5. A Tumble
First instinct was to dig a hole and stick his head into it.
"Gerrup!" shouted the Dwarf, overruling the hobbit's instinct. Scaldo tried but his bottom weighed more than his stomach and he fell over, just as another knife hit the ground where he had been sitting.
Scaldo did not know what was happening. There were shouts from the Dwarf and more whistling of knives. Shock took over his senses. "Gerrup, Chubb!" came the voice through the haze. But Scaldo simply could not.
Boots landed by his side. "Move!" Scaldo felt a hard shove against his sagging middle. Before he knew it he was rolling. Rolling down hill.
Leaves and stems smacked his fat face leaving it stinging. They were soon flattened. The world became a swirl of greens-blues-greens... he started to feel sick. plop! His descent ended in squishiness.
For a moment Scaldo lay still on his stomach. Numerous cuts and bruises throbbed. He got onto his chubby knees in the mud. He had rolled into a creek bed, fairly dried up from the hot summer. In a daze his mind wondered... who were those attackers... what if they decided to find him?
What was needed was a plan. No time to waste, Scaldo Chubb! he told himself. I must find somewhere to hide.
He tried to stand, but slipped back in. Again and again and again, till he was unrecognizable as a troll-faced hobbit.
Finally, with a tremendous heave, he was upright. He reflected that, after this, he would need to devote a fortnight to solid eating to regain equilibrium of forward and aft. If there would be an after this.
Worry that he had lingered too long forced him to quickly decide his course, that is, to follow the creek upstream. Partly because it was rocky and he would not be so easily followed. Mostly because food grew near water.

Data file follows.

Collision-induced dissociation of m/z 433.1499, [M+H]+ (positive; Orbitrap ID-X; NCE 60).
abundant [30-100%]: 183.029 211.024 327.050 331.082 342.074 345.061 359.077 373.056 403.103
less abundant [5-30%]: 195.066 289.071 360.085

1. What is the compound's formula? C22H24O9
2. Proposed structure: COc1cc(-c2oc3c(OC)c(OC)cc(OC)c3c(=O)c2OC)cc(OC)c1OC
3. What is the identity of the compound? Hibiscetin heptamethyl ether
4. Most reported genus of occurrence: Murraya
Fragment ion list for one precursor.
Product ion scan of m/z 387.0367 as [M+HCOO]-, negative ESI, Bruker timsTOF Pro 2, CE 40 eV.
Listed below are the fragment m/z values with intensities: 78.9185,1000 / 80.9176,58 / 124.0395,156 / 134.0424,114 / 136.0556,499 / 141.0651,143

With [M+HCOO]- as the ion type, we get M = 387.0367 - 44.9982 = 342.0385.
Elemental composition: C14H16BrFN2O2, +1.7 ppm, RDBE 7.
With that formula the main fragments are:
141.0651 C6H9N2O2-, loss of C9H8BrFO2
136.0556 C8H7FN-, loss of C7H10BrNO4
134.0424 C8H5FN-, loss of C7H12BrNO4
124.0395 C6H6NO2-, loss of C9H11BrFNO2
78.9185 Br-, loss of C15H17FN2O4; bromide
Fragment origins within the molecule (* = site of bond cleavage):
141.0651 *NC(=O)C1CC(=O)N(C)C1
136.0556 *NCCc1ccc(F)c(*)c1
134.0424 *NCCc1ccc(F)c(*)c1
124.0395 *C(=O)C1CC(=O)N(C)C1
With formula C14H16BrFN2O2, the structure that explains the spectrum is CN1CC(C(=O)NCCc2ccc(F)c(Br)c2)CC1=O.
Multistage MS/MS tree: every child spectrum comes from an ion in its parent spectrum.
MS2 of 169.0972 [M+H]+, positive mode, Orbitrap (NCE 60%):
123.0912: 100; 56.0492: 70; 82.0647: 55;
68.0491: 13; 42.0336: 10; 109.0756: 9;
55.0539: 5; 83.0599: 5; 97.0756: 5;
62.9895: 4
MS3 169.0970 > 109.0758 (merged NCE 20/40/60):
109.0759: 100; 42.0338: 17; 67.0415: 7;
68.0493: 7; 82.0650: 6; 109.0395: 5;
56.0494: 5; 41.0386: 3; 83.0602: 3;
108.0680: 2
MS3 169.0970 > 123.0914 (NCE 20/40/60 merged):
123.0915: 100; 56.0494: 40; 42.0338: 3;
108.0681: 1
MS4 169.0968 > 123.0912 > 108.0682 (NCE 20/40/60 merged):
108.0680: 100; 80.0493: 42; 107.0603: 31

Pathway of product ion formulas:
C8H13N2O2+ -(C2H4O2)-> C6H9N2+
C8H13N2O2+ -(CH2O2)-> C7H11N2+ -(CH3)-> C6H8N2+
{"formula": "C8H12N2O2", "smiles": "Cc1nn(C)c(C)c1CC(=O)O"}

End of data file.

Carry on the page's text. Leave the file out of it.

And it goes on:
After some minutes of walk, the drying mud on his flab began to itch. Under the itchiness, he ached from his tumble. He peeled off a leaf that was plastered to his face, then stubbed a toe on a rock. Oh, misery, misery, misery. Scaldo sighed. Perhaps I might loose those mad knifers and the Dwarf. That cheered him. It did not last.
A terrible cry, akin to defeat or outrage split the forest. It rang from tree to tree, through the valleys and off the hills, till it faded. Scaldo again found himself on the ground, whimpering with his fat fists clamped over his eyes.
It was a long time before he had the courage to uncover his eyes and even longer to get into an upright position. Had the attackers fled? And what of the Dwarf? He could forget about them and keep going. He would probably come to someone's house and... yet he was still considered a criminal with no means to prove it untrue. An outcast he would remain, forever lonely and hungry. That would not do. He decided to find the Dwarf. And the first place to look would be back up the hill.
An awful time he had trying to find a part of the slope not so steep. Where it was not treacherously vertical, it was rocky and loose. Slowly and painfully he ascended, grabbing overhanging plants to counterbalance himself. This was the most wretched of Scaldo's ventures up to then. For one, he was increasingly tired and hungry. For another, round objects have a tendency of going down, not up.
Better than any clock, his stomach told him it was time for elevenses. And not a mutton pie or cup of tea in sight!